Joe Truelove, Director of Carey Commercial Limited shares his
People like pigeon holes and businesses like silos. Large
organisations seeking to maximise efficiency group together similar
clients and build teams to serve them so they can share experience,
utilise common systems and deliver consistent solutions to similar
clients. Generally funds are administered in specialist fund
administration teams and trusts are looked after by specialist
teams of appropriately qualified trustees. Silos are created,
systems are implemented and everyone knows what styles of clients
fit where. Service delivery is "solutionised"!
But what if a private client wants to utilise a fund structure
that a typical private client trust team is unfamiliar with like a
General Partner and Limited Partnership or a Protected Cell
Company? What if a private equity fund manager wants to launch a
fund but can only find one investor so it's not actually a
fund? What if a fund manager needs a combination of fund
administration and trustee services?
These are increasingly common situations. Fundraising for
investment funds has been very difficult for a number of years now.
Rather than abort the fund launch private equity fund managers are
increasingly entering into club deals, joint ventures and forming
single investor funds. In the open ended fund world the term
"separate managed accounts" has become increasingly
popular. There is no legal definition of a separate managed
account: it has only one investor; it's not a fund but it looks
like a fund. Many commercial properties in the UK and elsewhere are
owned through Guernsey Property Unit Trusts (GPUTs) or other
special purpose vehicles (SPVs). These are corporate trustee
arrangements with trusts which issue units, not the classic
discretionary trust, and may or may not be considered as funds.
In these circumstances firms may need to build bespoke solutions
and smaller more entrepreneurial firms with staff who have a range
of professional experience spanning both trustee services and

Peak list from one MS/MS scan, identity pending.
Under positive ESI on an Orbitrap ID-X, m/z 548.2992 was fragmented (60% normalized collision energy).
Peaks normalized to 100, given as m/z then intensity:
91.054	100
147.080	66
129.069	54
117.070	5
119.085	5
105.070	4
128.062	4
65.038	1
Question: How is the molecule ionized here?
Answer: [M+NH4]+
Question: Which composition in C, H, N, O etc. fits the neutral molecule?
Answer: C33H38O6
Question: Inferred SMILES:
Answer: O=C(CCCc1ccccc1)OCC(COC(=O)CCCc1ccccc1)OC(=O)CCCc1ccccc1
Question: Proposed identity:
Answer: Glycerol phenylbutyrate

corporate administration are well placed to understand client
requirements and provide an appropriate service.
Given ever greater regulation in the EU, the styles of
investment funds forming in jurisdictions such as Guernsey which
are outside the EU are increasingly those which are not regulated
and may not even be funds. The expression "family office"
is regularly bandied about. Family offices have long been courted
by hedge fund managers at conferences held in Monaco where family
office representatives attend for free. Now private equity managers
are chasing the same investors and creating "high net worth
feeder funds" to allow them to invest into their acquisitions.
In these circumstances managing the structures will need a mix of
skills and Guernsey is very well placed with its strong funds and
fiduciaries sectors to provide services to these hybrid
The ideal service provider for this style of hybrid client would
itself be a hybrid team. The firm would need to be dual licensed
under The Regulation of Fiduciaries, Administration Businesses and
Company Directors, etc. (Bailiwick of Guernsey) Law, 2000 and the
Protection of Investors (Bailiwick of Guernsey) Law 1987. The firm
would have a long track record and existing clients who invest in
real assets whether that means private trading companies, property,
infrastructure, ships and planes etc. The company would be used to
working with entrepreneurs, adopt a commercial approach and be able
to make decisions locally. The team in question would understand
both regulatory regimes in place and be close enough to the GFSC so
that when these sometimes unusual structures are first mooted the
new business representative feels confident to discuss any issues
direct with the regulator. Ideally individuals within the team
would have a mixture of company, trustee and fund experience and
relevant qualifications. Being a member of the Channel Islands
Stock Exchange would be an additional advantage.
Any firm with these attributes will be excellently placed to
deal with a rash of new hybrid structures.
Joe Truelove is a Chartered Accountant and a member of the
Society of Trust and Estate Practitioners. He is the Vice Chairman
of the Guernsey Investment Fund Association. His experience
encompasses a wide variety of investment fund structures including
open and closed ended, listed and unlisted funds invested into both
liquid and illiquid assets as well as employment benefit trusts,
international pension plans and assorted special purpose vehicles.
He joined Carey Group in July 2013. Carey Group has been in
existence for 45 years and provides support to a wide variety of
structures for commercial, fund administration, private clients,
family offices and pensions and benefits and was a founding member
of the Channel Islands Stock Exchange.
The content of this article is intended to provide a general
guide to the subject matter. Specialist advice should be sought
about your specific circumstances.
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